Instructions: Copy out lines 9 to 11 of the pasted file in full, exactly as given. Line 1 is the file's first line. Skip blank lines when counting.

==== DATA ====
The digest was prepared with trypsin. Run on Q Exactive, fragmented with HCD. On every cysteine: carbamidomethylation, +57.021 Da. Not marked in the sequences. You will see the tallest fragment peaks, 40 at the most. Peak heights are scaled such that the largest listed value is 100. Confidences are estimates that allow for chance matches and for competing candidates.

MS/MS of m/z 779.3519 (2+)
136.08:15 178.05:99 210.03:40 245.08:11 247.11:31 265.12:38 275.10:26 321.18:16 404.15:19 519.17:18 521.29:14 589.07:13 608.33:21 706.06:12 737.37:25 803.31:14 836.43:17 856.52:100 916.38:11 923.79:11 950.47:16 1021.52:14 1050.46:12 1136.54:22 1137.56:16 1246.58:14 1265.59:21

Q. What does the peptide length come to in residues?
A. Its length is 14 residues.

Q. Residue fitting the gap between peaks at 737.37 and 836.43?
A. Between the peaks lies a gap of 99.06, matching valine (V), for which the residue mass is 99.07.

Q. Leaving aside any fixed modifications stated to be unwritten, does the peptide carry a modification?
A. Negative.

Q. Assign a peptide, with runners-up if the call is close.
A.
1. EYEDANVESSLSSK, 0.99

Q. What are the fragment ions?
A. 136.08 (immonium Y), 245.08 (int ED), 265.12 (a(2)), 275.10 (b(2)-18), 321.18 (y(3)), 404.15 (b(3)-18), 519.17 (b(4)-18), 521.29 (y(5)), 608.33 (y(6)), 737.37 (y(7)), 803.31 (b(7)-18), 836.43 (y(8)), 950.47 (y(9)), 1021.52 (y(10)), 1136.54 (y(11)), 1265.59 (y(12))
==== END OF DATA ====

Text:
A. Negative.

Q. Assign a peptide, with runners-up if the call is close.
A.